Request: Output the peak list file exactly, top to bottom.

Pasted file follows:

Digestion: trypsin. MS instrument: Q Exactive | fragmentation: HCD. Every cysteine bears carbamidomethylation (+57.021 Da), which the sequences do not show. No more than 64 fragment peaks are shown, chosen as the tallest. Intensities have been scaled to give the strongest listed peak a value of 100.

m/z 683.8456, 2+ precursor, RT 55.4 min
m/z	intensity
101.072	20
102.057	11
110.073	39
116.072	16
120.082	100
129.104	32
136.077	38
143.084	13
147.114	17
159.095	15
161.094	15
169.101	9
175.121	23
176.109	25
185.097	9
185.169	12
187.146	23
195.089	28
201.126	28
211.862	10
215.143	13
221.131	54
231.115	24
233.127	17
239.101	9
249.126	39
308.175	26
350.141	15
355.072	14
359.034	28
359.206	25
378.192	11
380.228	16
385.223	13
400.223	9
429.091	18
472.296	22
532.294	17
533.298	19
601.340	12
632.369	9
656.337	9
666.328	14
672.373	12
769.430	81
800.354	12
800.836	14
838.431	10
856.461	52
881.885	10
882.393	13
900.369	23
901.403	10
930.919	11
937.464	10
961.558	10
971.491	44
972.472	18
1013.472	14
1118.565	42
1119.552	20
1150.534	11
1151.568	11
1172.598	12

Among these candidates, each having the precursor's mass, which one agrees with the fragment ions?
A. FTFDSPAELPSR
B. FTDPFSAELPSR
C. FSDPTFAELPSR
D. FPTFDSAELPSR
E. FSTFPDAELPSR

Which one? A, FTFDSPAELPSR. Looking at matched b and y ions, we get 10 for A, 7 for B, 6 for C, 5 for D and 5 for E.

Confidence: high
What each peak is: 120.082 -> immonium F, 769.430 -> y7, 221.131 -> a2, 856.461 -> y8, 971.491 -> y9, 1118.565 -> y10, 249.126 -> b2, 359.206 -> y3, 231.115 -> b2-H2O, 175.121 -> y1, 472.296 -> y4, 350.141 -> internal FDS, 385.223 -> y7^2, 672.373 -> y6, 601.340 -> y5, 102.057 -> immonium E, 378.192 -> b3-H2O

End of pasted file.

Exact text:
Digestion: trypsin. MS instrument: Q Exactive | fragmentation: HCD. Every cysteine bears carbamidomethylation (+57.021 Da), which the sequences do not show. No more than 64 fragment peaks are shown, chosen as the tallest. Intensities have been scaled to give the strongest listed peak a value of 100.

m/z 683.8456, 2+ precursor, RT 55.4 min
m/z	intensity
101.072	20
102.057	11
110.073	39
116.072	16
120.082	100
129.104	32
136.077	38
143.084	13
147.114	17
159.095	15
161.094	15
169.101	9
175.121	23
176.109	25
185.097	9
185.169	12
187.146	23
195.089	28
201.126	28
211.862	10
215.143	13
221.131	54
231.115	24
233.127	17
239.101	9
249.126	39
308.175	26
350.141	15
355.072	14
359.034	28
359.206	25
378.192	11
380.228	16
385.223	13
400.223	9
429.091	18
472.296	22
532.294	17
533.298	19
601.340	12
632.369	9
656.337	9
666.328	14
672.373	12
769.430	81
800.354	12
800.836	14
838.431	10
856.461	52
881.885	10
882.393	13
900.369	23
901.403	10
930.919	11
937.464	10
961.558	10
971.491	44
972.472	18
1013.472	14
1118.565	42
1119.552	20
1150.534	11
1151.568	11
1172.598	12

Among these candidates, each having the precursor's mass, which one agrees with the fragment ions?
A. FTFDSPAELPSR
B. FTDPFSAELPSR
C. FSDPTFAELPSR
D. FPTFDSAELPSR
E. FSTFPDAELPSR

Which one? A, FTFDSPAELPSR. Looking at matched b and y ions, we get 10 for A, 7 for B, 6 for C, 5 for D and 5 for E.

Confidence: high
What each peak is: 120.082 -> immonium F, 769.430 -> y7, 221.131 -> a2, 856.461 -> y8, 971.491 -> y9, 1118.565 -> y10, 249.126 -> b2, 359.206 -> y3, 231.115 -> b2-H2O, 175.121 -> y1, 472.296 -> y4, 350.141 -> internal FDS, 385.223 -> y7^2, 672.373 -> y6, 601.340 -> y5, 102.057 -> immonium E, 378.192 -> b3-H2O